Voice/Vision Holocaust Survivor Oral History Archive

Isaac Engel - June 16 & 25, 1992


Then what?

Then what? Then I saw the other boy so we were two. So I went in there in the village. There was a Goy by the name--in Garbatka, not in the railroad station, in the village--his name was ???. And my father did him a favor. A favor, did him. He came in, the goy came in and he was burned down. He was a big farmer also. And his--he was--you see, most of in Poland before, they had the, the roofs were made from straw. One match and the fire department wasn't even there. They were--their--by the time they came--they were mostly, they were volunteers. Fire department was volunteers. And by time they came--they came with horses and buggies. They came, the fires were already going ten times. Sometimes a whole city could burn down. And there was no fire insurance. So he came, but he had the farm. And some of his livestock survived. And he came into my father in the store. There was in the, in, in our city the market there was on Thursday. Every city they had different days. So they didn't interfere one with the other. But in our city it was on Thursday. So this guy came in--comes in and he says to my father, he says, "Look, I'm burned out, burned down and uh, and I need to rebuild."

To you he said this.

To my father.

To your father.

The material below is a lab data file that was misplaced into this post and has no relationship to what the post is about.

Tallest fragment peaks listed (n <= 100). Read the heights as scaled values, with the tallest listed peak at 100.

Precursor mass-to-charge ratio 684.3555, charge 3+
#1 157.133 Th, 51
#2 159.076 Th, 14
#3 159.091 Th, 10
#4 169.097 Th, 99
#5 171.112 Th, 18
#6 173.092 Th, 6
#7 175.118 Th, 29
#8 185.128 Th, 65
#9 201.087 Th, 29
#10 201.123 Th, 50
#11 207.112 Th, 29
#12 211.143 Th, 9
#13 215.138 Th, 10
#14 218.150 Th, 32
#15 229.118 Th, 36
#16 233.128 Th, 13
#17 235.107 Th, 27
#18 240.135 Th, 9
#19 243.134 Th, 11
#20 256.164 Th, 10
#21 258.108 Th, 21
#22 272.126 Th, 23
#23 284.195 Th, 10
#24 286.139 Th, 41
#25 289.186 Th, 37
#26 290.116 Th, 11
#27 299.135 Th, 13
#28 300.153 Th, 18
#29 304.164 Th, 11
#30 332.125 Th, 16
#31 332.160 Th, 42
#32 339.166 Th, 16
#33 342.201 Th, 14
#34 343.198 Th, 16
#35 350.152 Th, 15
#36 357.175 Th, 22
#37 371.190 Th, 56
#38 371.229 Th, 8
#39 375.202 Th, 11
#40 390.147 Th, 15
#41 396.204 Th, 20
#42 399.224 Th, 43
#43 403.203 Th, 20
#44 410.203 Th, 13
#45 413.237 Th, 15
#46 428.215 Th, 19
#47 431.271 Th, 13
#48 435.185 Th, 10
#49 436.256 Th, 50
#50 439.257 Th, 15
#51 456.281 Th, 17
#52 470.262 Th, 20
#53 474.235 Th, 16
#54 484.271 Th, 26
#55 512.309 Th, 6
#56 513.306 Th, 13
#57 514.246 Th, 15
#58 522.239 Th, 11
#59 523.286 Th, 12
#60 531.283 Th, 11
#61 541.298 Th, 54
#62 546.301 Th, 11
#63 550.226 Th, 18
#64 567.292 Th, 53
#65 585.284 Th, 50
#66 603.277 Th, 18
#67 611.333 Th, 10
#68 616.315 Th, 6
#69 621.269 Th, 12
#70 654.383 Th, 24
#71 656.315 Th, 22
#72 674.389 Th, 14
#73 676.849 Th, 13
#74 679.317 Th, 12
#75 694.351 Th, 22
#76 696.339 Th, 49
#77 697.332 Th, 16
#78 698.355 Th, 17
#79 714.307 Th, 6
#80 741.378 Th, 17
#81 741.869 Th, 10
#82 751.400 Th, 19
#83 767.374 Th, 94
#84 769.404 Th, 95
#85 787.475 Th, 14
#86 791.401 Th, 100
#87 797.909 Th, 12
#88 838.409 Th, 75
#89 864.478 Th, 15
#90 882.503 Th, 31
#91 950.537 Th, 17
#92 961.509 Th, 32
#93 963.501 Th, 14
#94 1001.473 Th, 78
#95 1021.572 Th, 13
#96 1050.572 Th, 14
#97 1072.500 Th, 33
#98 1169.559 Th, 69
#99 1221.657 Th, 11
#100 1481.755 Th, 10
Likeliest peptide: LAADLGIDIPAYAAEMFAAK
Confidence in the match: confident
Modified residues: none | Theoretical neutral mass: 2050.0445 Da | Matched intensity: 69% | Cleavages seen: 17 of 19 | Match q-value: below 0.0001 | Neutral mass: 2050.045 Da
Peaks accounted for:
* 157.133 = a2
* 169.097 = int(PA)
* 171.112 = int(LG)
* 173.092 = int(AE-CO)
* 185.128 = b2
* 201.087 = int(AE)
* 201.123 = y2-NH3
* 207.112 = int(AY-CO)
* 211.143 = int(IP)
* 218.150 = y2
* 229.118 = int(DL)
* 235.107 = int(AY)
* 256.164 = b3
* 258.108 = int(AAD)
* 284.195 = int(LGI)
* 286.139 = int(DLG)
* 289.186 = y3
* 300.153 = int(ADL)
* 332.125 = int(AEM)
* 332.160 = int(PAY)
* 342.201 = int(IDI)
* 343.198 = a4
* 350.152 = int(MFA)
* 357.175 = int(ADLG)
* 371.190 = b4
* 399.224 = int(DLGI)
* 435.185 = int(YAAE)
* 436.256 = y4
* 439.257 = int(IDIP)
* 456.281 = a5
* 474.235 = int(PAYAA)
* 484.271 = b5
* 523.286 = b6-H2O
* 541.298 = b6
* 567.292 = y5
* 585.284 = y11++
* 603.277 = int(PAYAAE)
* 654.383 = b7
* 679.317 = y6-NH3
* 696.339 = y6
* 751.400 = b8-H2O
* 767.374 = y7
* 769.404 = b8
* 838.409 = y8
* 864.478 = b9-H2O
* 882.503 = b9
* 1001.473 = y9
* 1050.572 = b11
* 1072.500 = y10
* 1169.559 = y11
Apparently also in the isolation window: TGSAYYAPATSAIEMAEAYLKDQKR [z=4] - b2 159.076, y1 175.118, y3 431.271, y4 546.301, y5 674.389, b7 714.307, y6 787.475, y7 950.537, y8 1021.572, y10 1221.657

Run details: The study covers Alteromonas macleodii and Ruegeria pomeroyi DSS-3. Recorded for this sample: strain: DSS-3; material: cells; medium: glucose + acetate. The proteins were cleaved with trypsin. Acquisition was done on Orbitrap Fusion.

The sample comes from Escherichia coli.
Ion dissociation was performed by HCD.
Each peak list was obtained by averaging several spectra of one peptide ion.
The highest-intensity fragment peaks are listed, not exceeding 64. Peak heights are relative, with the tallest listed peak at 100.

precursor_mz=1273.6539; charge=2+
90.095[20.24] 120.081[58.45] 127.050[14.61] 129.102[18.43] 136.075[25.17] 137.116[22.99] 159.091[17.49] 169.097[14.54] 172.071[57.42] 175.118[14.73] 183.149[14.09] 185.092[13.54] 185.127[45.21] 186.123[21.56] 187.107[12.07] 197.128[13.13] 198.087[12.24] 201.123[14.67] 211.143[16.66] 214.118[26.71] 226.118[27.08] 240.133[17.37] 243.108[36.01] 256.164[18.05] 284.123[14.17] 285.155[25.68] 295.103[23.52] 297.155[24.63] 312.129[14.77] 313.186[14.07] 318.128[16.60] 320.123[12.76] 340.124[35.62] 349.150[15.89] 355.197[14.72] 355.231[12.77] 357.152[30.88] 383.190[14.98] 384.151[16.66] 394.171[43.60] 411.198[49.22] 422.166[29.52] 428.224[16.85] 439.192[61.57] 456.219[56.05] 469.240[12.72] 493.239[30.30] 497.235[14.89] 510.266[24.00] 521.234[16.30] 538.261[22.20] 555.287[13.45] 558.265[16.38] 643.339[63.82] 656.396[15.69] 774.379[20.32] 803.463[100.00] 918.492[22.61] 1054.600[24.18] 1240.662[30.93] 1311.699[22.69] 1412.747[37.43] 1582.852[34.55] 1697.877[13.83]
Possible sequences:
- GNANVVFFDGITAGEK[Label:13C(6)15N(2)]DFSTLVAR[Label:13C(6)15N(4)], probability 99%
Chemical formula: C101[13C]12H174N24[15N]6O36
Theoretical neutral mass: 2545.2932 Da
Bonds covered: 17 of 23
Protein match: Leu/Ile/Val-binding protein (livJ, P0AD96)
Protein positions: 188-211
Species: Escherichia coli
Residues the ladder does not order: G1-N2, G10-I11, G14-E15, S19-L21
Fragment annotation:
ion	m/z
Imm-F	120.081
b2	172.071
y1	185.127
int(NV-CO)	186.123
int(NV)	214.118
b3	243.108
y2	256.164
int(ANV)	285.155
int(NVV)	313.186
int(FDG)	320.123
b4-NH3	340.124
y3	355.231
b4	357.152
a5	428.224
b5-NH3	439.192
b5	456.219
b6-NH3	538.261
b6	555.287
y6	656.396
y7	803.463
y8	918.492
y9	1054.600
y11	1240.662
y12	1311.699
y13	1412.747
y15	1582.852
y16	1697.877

To my father. I was too young. And I wasn't the boss in the business. My father was the boss. And uh, and this was--involved money you know, real money. And he uh, he says to him, "I'll write you down note to five hundred zlotys--a note." And this was--you're talking about ten notes. The, the project was five thousand dollar project. Ten notes. And five thousand zlotys in Poland in that time, I would say today it would be probably if somebody, like a quarter of a million, a half a million dollars. You could buy in that time. And uh, even the zloty was like uh, six zlotys a dollar at that time. Okay? But they still, but in Poland, this was uh, money was scarce. We'll put it this way. And my father looked at him and he says "And I'll bring every week, I'll coming to the market, I'll give you fifty zlotys every week. And, and let's just start..." And he, and he writes out ten, ten notes. They call it a ??? at that time. He writes out ten notes and he lays down on the table. And my father took his word for it. And he gave him you know the, the way he talked to him, he saw he's honest. And he start giving him merchandise. From metal, we had--then he made already a, a, a roof from metal, not from straw you know, so it shouldn't burn down. And he was uh, he was ??? and every week he came and he gave him fifty zlotys. And when he had ten times fifty already paid of ten weeks, my father gave him back a note. So one time, there was another, one Polack, Pole. So it was a, in market day, because that's where they bring--brought in their store. He had livestock. He had everything which is survived. So, so that he takes out a note for five hundred zlotys and he gives my father fifty zlotys and he gives him out a note for five hundred. He say, "You trust that--a Jew? A note for five hundred and fifty." He said, "He trusted me five thousand, so I can trust him five hundred." And that's all. I went in, I knew where--I asked that guy, the guy where he lives there you know, in a village there, and I went in there. First thing--they knew already because on the way going there, there was some of the Polacks they were sitting by the road and they were making all kinda jokes and the Jews. They knew exactly where they were taking the Jews. So this guy, ??? and I went with this other boy, with... And uh, went and took me in. He gave me bread and he told his wife to milk out that--their cow. And he brought in warm milk right from the cows, to drink it. Okay? And then, and I sit there and uh, he knew exactly--he didn't have to ask me. 'Cause they knew exactly what was going on. So I told him that I uh, that I'm leaving this boy here for a night. Maybe a night or, or two. He didn't like it, but uh, he didn't say no. And I told him I have to go back to the city. I have to go back to the city. So, he said okay. And he left him there in a place, he gave him a room in the back there. The last--a little room down there, and put in straw. And I ran in and lay down and that's it. And I--that night, I was still, I was still there. I slept there. The night I slept there, but I told him I will be going because I wanted things to cool off a little. And all of a sudden in the middle of the night, maybe twelve o'clock, maybe later. The lights were lighting up. There was no electricity there. But they were, this was about maybe two m...miles, a mile from the, from the, from the railroad station. But just like daylight. Reflectors you know, they were lighting up, big sharp lights, the Germans there, so that they can see. And what were they doing, they were--and in about twenty minutes, maybe half hour, I heard the beep from the, from the locomotive and then that's it. And then the lights went out and you didn't hear nothing no more. That's when they took him away. That was in the middle of the night. Early in the morning I went back to the boy. But I didn't go into the city. I went in took a ??? She was buying stuff by us. His name was Zacha Kevitch. He doesn't live no more. I went into him. He lived on the end of the city, like. You know, not in the heart of the city. Near a, near a church there. He had a nice house there and I went in there.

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